Genetics may also play at least a small role in the development of psychosis, which those who have a parent or sibling or another close family member with psychosis more likely to develop it themselves. Specific genetic mutations can also cause a higher risk for some psychotic disorder (remember psychosis is a side effect and not a mental disorder of its own). If you have a family history of psychosis or mental disorders, it is essential to keep an eye out for any of the symptoms and even to have periodic wellness checks with your doctor or even a therapist of your own.
Finally, drugs can play a role in psychosis and therefore anyone who is using drugs either as a prescription or recreationally should be mindful of what it could mean for them. If you are not careful with prescribed medication, even if you are careful, to know certain combinations can cause different side effects and symptoms that could include psychosis. For those taking recreational drugs, this is an even more significant risk and can cause a great deal of harm.
Treatment For Psychosis
If diagnosed with psychosis, it is essential to seek treatment right away and work on what you can and should do with a medical professional. A doctor will help you determine what the cause of your psychosis and build a course of treatment from there to help you. Some memory related disorders have medications, and there's always the opportunity to turn to therapy to seek additional help and understand yourself better and work through the problems you are experiencing.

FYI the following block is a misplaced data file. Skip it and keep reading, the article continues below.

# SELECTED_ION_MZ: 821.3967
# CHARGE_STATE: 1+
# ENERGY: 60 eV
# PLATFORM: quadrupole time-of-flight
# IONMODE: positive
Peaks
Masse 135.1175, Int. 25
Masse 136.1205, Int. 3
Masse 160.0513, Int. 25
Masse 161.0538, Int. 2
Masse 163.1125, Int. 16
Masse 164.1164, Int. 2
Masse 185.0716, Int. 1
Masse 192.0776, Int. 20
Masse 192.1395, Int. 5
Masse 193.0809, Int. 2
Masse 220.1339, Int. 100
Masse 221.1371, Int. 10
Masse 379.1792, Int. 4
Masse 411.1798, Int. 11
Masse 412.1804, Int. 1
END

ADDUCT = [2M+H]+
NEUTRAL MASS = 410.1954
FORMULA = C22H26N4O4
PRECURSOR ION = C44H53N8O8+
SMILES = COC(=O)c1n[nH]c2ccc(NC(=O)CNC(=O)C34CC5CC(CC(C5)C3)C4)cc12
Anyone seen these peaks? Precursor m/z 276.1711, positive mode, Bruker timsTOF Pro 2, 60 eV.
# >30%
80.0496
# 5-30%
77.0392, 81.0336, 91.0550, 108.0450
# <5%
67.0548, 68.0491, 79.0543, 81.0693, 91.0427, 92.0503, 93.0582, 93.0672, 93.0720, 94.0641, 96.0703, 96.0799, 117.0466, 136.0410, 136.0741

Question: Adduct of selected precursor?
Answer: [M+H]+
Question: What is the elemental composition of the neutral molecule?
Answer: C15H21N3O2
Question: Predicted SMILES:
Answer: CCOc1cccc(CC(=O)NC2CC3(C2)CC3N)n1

Mental health problems are always better handled with a mental health response. That means you should talk to a professional because they can help you better understand what you are going through why you are going through it and how to overcome. That is because a mental health professional will talk to you about exactly what you are experiencing, and they will let you express yourself completely. This kind of objective, third-party support can be instrumental to anyone that is suffering from a mental health disorder and especially for those who have psychosis. The key is finding someone you are comfortable receiving treatment for your disorder.
Talking With BetterHelp
If you are looking for some mental health advice or even advice on some different medical issues, check out BetterHelp to find out more. We will surprise you with what's available, and we will impress you with the array of therapists and psychiatrists available to talk to you about your problems, right online. You will never have to set foot in a psychiatrist's office again because you will connect with someone directly online, from anywhere in the country. All you have to do is find someone you are most comfortable with and get started with your appointments just like that, with no need to leave your house.